With eight years, $2.2 billion in funding, and 901 million users under its belt, Facebook is set to become a public company. Thanks to data compiled by analytics firm Nielsen, we can revisit some of the more memorable moments of Facebook’s maturation process.
Between 2005 and 2009, for instance, Facebook was still working its way up the social networking food chain. During that period, the company managed to double its U.S. traffic each year, Nielsen found. In January 2009, Facebook surpassed competing social network MySpace to become the top social network in the U.S — and never looked back.
And here’s a fun tidbit you’ve probably forgotten: Facebook surpassed 10 million unique U.S. visitors for the first time in November 2006. Compare that to close to 153 million today — or more than two out of every three active online Americans — and you can see just how far the social network has come.
The company, however, wasn’t able to hit 10 million unique visitors in the UK until April 2008. In France, Spain, and Germany, the journey to 10 million uniques took even longer, but Facebook eventually passed those milestones in January, May, and November 2009, respectively.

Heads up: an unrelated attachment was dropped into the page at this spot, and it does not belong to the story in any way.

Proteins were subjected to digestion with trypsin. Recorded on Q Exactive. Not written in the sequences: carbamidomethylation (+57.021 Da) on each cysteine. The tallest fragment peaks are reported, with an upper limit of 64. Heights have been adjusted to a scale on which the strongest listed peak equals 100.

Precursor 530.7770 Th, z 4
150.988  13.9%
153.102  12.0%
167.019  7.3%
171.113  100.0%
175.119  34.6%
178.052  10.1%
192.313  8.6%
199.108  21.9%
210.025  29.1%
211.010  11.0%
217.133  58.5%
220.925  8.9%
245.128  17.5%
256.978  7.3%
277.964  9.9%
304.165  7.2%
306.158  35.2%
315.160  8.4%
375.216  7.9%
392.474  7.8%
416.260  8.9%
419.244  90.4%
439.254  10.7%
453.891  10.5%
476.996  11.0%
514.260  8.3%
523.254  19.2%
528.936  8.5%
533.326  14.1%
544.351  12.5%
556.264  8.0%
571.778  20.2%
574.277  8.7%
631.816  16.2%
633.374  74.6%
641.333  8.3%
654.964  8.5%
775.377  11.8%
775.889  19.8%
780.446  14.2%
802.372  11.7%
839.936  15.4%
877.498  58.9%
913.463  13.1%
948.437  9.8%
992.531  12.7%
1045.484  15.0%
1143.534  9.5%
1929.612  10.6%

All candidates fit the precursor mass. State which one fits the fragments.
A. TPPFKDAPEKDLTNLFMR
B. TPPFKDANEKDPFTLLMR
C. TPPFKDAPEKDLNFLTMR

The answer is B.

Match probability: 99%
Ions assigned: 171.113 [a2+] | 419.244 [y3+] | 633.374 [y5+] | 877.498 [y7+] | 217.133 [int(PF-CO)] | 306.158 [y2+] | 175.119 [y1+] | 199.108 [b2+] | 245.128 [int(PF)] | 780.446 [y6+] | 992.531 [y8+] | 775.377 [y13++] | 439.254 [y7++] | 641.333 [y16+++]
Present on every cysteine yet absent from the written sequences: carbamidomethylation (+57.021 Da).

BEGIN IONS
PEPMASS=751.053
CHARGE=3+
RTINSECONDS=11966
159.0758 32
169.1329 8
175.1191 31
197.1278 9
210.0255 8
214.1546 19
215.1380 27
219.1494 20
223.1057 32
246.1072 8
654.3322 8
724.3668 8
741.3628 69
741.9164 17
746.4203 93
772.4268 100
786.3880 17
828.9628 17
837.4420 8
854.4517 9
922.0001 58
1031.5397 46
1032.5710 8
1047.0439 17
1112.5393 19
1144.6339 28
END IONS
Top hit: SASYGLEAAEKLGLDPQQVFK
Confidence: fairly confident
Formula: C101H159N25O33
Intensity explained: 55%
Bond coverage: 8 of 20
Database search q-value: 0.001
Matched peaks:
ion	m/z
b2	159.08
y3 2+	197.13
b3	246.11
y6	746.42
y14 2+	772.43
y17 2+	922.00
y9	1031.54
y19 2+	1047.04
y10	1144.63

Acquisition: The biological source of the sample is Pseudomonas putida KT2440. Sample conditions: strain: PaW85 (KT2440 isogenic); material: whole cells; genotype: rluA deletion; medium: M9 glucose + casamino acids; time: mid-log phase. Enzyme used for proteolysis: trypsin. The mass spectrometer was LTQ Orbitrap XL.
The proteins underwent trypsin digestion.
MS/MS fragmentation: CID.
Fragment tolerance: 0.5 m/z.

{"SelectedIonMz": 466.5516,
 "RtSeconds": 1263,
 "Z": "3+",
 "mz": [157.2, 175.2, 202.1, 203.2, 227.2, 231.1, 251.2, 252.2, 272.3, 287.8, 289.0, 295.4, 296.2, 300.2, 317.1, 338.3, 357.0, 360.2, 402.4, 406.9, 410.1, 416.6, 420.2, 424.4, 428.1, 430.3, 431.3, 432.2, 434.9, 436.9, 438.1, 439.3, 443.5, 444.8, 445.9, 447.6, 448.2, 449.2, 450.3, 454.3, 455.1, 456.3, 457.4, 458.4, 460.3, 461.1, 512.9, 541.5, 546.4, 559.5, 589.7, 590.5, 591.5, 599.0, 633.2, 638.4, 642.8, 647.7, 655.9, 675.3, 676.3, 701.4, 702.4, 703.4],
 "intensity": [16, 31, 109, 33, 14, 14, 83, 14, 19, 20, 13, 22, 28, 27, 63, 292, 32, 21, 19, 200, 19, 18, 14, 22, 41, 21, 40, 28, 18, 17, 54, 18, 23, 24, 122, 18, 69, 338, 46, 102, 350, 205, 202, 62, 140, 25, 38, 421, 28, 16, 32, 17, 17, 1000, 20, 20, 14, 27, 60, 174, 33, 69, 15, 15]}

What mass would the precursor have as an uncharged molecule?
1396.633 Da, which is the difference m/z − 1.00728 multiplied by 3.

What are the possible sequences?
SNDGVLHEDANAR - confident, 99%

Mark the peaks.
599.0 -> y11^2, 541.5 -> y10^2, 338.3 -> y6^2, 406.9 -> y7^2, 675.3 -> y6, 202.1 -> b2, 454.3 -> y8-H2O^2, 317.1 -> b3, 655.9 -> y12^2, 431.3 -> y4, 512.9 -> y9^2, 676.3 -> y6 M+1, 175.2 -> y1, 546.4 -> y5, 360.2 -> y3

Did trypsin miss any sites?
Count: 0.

But back to present day, we find that the social network reaches a majority of people active online in many of the countries where it is accessible.
In the U.S. in March, Facebook attracted a total of 152,763,000 unique visitors across work and home computers and mobile browsers. The figure represents reach to 69.6 percent of all adults active online in the month, according to Nielsen’s calculation.
Facebook also has an especially expansive reach in 10 other countries, including Brazil, Italy, the UK, Taiwan, France, and New Zealand. In Brazil, for instance, 76.7 percent of active online adults visited Facebook in March. In New Zealand, Facebook has nearly 80 percent reach to active online adults, and in Italy, the social network touches 70.5 percent of the population, based on Nielsen’s March 2012 data.
We’ve included a table and charts based on Nielsen’s data. Note that in New Zealand, Taiwan, the U.S., and Australia, Nielsen uses a hybrid measurement that incorporates mobile and tablet browser activity to calculate unique audience. In the other countries, expect for Switzerland, which shows measurement from home computers only, calculations reflect Facebook’s unique audience from home and work computers.